At the end of the mayoral primary on Tuesday night, about 9 percent of Asheville’s registered voters decided that Vice Mayor Esther Manheimer and former City Risk Management Director John Miall will be the two candidates who will continue to vie for the mayor’s office.
With all 39 precincts reporting, Manheimer proved the top vote-getter of the evening — garnering a little more than 60 percent of the vote. Miall followed by receiving about 25 percent of the vote. Ramsey, who got roughly 15 percent of the vote, was eliminated from the race as a result of the primary results.
Met with applause as she entered the top floor of Barley’s Taproom and Pizzeria, Manheimer greeted close to 30 supporters who came out to celebrate her victory, including City Council members Cecil Bothwell, Marc Hunt, Chris Pelly and Gordon Smith. Former Council member and current Buncombe County Commissioner Brownie Newman also attended the election night festivities.
Manheimer says she’ll enjoy the victory, but has her eye on the Nov. 5 contest.
“Early voting starts in two weeks, so it’s not like you’re going to make a major change in your campaign at this point,” she said. In her campaign thus far, Manheimer has championed the work of the current Council, specifically touting the city’s economic incentives program and multimodal initiatives.
She says her campaign has and will continue to be a reflection of the community.
“Asheville is such a wonderful community and that’s one of the reasons that I ran for office,” she said. “It’s a community that a lot of us enjoy being a part of, me in particular, and I feel that this campaign is really something of a community event.”
Though Ramsey will not continue on to the municipal election this November, he says that his campaign was victorious in one regard in that it represented a part of the community that isn’t often heard form in local elections.
“Everyone had to speak to the concerns of working people. To the degree that it will translate beyond campaign rhetoric is anyone’s guess, but I’m happy to have forced that dialogue — and that was the goal from the outset,” Ramsey said. Though Ramsey did not offer a definitive yes-or-no as to whether he will run for office again, he did say, “We need popular movement and community activism outside of politics just as much as we need people contesting seats.”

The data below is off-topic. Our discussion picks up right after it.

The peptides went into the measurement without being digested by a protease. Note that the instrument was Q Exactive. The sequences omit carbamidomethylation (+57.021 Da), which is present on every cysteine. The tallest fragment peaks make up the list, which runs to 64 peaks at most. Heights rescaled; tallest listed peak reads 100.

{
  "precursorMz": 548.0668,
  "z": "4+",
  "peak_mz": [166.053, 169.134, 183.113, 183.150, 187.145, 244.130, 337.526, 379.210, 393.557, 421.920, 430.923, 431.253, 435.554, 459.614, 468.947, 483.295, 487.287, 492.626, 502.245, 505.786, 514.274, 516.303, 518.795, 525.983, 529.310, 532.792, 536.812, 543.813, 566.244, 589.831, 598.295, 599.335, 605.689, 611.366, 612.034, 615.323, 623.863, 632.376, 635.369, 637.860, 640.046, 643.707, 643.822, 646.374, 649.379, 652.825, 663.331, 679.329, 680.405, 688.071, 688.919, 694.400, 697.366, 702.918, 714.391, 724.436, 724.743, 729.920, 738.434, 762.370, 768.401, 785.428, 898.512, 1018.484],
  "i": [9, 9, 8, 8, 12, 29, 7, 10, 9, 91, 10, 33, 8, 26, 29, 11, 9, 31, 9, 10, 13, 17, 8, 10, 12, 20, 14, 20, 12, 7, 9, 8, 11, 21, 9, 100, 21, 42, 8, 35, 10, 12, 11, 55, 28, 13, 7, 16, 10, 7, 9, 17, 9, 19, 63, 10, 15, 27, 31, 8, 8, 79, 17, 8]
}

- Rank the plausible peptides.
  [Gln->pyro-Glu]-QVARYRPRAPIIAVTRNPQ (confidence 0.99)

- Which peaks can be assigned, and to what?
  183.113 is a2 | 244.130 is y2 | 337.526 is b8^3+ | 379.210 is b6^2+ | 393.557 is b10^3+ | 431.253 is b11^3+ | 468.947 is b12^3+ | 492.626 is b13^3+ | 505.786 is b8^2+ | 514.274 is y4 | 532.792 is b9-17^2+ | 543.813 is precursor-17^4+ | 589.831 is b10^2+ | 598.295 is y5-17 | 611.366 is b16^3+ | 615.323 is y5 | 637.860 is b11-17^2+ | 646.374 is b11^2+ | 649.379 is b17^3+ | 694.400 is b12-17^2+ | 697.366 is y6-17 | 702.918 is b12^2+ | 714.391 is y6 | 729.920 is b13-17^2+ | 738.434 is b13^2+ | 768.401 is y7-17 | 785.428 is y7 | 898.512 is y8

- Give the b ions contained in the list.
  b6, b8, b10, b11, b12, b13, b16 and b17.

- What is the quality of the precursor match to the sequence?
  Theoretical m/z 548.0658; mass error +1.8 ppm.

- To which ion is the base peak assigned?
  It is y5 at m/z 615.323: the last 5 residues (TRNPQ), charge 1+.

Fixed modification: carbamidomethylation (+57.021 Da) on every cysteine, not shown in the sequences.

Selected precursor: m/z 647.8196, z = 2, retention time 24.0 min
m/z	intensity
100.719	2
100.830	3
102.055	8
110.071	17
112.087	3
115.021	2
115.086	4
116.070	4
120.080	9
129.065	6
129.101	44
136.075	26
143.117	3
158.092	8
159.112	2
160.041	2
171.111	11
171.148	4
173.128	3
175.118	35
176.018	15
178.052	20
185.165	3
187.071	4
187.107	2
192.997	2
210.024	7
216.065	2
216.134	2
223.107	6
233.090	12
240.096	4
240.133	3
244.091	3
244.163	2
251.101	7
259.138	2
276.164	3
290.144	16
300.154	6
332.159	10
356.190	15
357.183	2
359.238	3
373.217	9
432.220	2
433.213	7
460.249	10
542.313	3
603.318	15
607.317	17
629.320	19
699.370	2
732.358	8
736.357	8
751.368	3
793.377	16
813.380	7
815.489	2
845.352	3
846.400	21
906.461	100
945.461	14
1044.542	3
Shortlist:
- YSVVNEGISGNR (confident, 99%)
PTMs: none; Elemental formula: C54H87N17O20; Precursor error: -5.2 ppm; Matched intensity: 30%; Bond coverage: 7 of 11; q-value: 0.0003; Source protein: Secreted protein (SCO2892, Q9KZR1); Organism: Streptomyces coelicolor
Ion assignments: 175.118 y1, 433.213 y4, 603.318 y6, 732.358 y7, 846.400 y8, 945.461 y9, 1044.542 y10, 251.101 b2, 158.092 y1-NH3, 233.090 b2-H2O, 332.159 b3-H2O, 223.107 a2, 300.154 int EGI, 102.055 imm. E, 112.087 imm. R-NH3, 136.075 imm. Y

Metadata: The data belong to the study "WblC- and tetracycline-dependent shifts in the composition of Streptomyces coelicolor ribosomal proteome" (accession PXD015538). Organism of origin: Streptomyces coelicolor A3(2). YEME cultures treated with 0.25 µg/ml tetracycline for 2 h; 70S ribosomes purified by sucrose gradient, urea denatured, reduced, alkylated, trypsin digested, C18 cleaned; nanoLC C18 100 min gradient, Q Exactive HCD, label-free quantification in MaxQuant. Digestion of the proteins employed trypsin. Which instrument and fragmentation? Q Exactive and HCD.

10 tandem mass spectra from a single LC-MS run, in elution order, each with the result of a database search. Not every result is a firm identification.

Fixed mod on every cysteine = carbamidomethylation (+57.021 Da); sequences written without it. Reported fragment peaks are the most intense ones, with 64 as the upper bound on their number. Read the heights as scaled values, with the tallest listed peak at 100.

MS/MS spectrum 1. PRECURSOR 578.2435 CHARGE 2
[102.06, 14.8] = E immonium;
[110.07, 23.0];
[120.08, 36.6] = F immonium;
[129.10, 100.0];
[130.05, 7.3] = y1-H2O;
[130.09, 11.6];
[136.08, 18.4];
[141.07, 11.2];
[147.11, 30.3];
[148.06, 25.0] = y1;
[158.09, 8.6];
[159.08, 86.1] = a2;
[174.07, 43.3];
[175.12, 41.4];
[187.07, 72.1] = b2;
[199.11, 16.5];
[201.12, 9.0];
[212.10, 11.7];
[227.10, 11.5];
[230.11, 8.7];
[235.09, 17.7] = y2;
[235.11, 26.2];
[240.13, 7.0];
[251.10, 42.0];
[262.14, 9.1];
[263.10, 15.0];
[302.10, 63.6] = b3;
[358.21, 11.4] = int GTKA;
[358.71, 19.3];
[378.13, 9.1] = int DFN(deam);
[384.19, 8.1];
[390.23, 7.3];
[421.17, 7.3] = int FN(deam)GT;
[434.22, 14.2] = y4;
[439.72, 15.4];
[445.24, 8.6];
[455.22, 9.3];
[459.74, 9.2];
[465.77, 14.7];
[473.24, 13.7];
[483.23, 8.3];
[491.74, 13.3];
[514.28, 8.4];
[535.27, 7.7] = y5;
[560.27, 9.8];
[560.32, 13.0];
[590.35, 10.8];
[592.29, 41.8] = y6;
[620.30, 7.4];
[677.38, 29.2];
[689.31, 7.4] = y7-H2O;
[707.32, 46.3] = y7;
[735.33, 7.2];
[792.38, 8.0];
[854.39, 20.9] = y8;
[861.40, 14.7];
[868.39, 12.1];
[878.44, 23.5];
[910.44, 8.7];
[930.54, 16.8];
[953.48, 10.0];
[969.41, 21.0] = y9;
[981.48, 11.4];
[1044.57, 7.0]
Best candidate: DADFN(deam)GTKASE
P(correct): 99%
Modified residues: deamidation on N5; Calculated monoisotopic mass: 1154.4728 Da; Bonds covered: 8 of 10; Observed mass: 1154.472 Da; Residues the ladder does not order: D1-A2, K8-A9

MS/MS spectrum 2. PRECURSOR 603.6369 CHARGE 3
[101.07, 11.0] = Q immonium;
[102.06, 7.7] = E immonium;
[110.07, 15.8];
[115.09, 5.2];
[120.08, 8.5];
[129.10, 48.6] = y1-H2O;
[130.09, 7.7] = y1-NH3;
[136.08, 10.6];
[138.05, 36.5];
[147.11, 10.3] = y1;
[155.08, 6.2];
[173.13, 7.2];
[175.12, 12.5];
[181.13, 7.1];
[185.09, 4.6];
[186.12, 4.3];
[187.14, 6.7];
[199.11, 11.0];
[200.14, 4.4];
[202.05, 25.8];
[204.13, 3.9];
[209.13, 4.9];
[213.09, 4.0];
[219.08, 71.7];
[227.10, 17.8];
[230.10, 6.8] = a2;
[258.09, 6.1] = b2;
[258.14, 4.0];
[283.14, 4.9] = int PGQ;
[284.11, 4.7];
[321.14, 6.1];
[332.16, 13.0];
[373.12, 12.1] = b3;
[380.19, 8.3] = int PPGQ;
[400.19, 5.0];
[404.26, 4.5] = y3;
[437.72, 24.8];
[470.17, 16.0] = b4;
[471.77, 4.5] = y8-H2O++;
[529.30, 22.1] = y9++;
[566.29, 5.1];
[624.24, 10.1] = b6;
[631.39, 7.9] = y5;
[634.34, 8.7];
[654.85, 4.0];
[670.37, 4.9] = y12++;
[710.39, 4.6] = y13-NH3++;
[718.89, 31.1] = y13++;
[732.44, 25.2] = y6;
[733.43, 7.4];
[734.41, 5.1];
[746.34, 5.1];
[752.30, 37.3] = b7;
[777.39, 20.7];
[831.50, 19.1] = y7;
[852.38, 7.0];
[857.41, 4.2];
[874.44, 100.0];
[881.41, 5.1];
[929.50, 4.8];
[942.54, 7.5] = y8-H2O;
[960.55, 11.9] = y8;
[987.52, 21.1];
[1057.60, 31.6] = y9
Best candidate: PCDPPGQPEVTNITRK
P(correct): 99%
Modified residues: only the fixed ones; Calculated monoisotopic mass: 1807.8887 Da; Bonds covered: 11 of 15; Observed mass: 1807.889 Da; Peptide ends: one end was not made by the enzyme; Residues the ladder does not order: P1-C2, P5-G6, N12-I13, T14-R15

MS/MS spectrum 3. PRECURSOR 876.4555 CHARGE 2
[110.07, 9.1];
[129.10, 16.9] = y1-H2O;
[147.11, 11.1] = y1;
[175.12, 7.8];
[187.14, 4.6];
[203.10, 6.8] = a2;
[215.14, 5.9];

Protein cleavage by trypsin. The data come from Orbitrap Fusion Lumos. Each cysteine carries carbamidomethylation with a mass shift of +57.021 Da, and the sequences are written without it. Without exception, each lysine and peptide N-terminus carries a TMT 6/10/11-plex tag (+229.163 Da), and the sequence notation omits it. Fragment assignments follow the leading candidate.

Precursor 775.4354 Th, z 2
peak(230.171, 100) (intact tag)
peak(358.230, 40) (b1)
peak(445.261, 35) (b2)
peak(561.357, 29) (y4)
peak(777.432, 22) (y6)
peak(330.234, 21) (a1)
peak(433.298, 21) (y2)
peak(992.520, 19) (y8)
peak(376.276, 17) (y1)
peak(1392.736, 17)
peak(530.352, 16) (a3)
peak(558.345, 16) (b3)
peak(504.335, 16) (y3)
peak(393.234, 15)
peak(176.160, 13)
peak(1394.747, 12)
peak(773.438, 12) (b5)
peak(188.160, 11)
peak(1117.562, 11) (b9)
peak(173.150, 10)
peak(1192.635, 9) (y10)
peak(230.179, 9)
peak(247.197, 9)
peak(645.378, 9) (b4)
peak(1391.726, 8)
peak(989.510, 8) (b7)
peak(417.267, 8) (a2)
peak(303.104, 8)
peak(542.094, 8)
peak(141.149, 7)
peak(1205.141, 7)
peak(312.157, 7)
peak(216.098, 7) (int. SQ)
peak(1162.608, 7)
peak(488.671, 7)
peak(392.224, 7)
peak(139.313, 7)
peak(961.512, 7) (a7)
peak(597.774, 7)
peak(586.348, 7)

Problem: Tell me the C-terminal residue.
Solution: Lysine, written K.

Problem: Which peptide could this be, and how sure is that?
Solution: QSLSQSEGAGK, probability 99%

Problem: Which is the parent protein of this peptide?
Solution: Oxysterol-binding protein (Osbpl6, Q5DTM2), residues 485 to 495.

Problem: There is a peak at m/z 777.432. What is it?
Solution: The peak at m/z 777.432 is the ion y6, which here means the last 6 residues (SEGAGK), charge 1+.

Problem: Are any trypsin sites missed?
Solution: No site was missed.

At his election night party at the downtown bar known as The Dirty South, supporters watched the results roll in on their phones in the dark bar.
Watching the results on a laptop in the kitchen of his North Asheville home surrounded by his wife and close campaign supporters, Miall says that he is “tired but ready to move.”
“I think we came out of nowhere. We don’t have the name recognition the incumbent vice mayor does,” he says. Going forward, he says his next move is to take a closer look at voter data, specifically the 40 percent of voters who did not vote for Manheimer. “Once we get a closer look at those numbers, we’ll know what we need to do in the next four weeks. The devil’s really in the details.”
However, he lamented, “I think the disappointing thing for all the candidates today was the low voter turnout.”
According to figures from the Buncombe County Board of Elections, 6,032 people voted in the primary — with 1,067 of those folks casting their votes the early voting period, which ran from Thursday, Sept. 19 through last Saturday. In Asheville’s last mayoral primary in 2009, there were 7,152 ballots cast for four mayoral and 10 city council candidates. The voter turnout in that election was about 11 percent.
From the unofficial results from the Buncombe County Board of Elections:
Esther Manheimer: 3,614 votes, 60.01 percent
John Miall: 1,530 votes, 25.41 percent
Martin Ramsey: 878 votes, 14.58 percent
Total votes: 6,022
Caitlin Byrd can be reached at email@example.com or 251-1333, ext.140.